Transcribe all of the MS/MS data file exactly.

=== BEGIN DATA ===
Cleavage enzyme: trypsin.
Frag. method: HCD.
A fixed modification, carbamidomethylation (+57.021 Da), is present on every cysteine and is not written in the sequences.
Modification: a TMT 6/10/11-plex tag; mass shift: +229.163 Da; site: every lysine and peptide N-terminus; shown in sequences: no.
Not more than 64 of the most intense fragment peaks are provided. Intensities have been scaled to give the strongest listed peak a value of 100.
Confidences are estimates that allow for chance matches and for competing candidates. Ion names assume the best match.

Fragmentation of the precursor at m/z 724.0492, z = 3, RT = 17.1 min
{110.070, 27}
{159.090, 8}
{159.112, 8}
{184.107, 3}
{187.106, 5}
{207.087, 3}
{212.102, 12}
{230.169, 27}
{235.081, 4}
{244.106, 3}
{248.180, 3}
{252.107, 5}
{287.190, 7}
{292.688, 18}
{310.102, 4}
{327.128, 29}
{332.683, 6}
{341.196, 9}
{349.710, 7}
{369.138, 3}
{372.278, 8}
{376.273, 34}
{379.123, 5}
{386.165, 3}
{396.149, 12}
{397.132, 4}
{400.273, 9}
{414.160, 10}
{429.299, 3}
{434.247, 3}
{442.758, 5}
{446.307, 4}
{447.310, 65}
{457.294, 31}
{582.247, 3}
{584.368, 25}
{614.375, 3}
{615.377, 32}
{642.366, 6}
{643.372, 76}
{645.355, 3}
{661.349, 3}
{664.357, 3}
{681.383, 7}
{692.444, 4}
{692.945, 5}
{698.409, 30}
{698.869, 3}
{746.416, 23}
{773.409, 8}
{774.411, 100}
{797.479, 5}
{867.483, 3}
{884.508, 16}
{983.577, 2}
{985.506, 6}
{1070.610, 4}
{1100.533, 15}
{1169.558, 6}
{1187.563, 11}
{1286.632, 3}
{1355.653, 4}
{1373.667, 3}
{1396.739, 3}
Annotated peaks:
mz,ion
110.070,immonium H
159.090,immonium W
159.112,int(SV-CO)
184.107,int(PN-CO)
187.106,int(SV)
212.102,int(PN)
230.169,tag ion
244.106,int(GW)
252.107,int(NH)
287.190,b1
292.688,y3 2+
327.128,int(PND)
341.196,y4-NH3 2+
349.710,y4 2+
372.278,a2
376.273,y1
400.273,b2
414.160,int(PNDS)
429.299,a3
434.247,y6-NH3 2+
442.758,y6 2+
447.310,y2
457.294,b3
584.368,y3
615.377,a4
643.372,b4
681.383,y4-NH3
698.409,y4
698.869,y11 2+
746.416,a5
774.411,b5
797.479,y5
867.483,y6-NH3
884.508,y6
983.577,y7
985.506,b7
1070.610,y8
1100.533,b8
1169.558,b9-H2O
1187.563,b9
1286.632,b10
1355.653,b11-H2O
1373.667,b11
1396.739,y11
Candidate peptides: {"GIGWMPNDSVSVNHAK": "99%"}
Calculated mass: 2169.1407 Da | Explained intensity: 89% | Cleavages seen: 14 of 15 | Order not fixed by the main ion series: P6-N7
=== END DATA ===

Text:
Cleavage enzyme: trypsin.
Frag. method: HCD.
A fixed modification, carbamidomethylation (+57.021 Da), is present on every cysteine and is not written in the sequences.
Modification: a TMT 6/10/11-plex tag; mass shift: +229.163 Da; site: every lysine and peptide N-terminus; shown in sequences: no.
Not more than 64 of the most intense fragment peaks are provided. Intensities have been scaled to give the strongest listed peak a value of 100.
Confidences are estimates that allow for chance matches and for competing candidates. Ion names assume the best match.

Fragmentation of the precursor at m/z 724.0492, z = 3, RT = 17.1 min
{110.070, 27}
{159.090, 8}
{159.112, 8}
{184.107, 3}
{187.106, 5}
{207.087, 3}
{212.102, 12}
{230.169, 27}
{235.081, 4}
{244.106, 3}
{248.180, 3}
{252.107, 5}
{287.190, 7}
{292.688, 18}
{310.102, 4}
{327.128, 29}
{332.683, 6}
{341.196, 9}
{349.710, 7}
{369.138, 3}
{372.278, 8}
{376.273, 34}
{379.123, 5}
{386.165, 3}
{396.149, 12}
{397.132, 4}
{400.273, 9}
{414.160, 10}
{429.299, 3}
{434.247, 3}
{442.758, 5}
{446.307, 4}
{447.310, 65}
{457.294, 31}
{582.247, 3}
{584.368, 25}
{614.375, 3}
{615.377, 32}
{642.366, 6}
{643.372, 76}
{645.355, 3}
{661.349, 3}
{664.357, 3}
{681.383, 7}
{692.444, 4}
{692.945, 5}
{698.409, 30}
{698.869, 3}
{746.416, 23}
{773.409, 8}
{774.411, 100}
{797.479, 5}
{867.483, 3}
{884.508, 16}
{983.577, 2}
{985.506, 6}
{1070.610, 4}
{1100.533, 15}
{1169.558, 6}
{1187.563, 11}
{1286.632, 3}
{1355.653, 4}
{1373.667, 3}
{1396.739, 3}
Annotated peaks:
mz,ion
110.070,immonium H
159.090,immonium W
159.112,int(SV-CO)
184.107,int(PN-CO)
187.106,int(SV)
212.102,int(PN)
230.169,tag ion
244.106,int(GW)
252.107,int(NH)
287.190,b1
292.688,y3 2+
327.128,int(PND)
341.196,y4-NH3 2+
349.710,y4 2+
372.278,a2
376.273,y1
400.273,b2
414.160,int(PNDS)
429.299,a3
434.247,y6-NH3 2+
442.758,y6 2+
447.310,y2
457.294,b3
584.368,y3
615.377,a4
643.372,b4
681.383,y4-NH3
698.409,y4
698.869,y11 2+
746.416,a5
774.411,b5
797.479,y5
867.483,y6-NH3
884.508,y6
983.577,y7
985.506,b7
1070.610,y8
1100.533,b8
1169.558,b9-H2O
1187.563,b9
1286.632,b10
1355.653,b11-H2O
1373.667,b11
1396.739,y11
Candidate peptides: {"GIGWMPNDSVSVNHAK": "99%"}
Calculated mass: 2169.1407 Da | Explained intensity: 89% | Cleavages seen: 14 of 15 | Order not fixed by the main ion series: P6-N7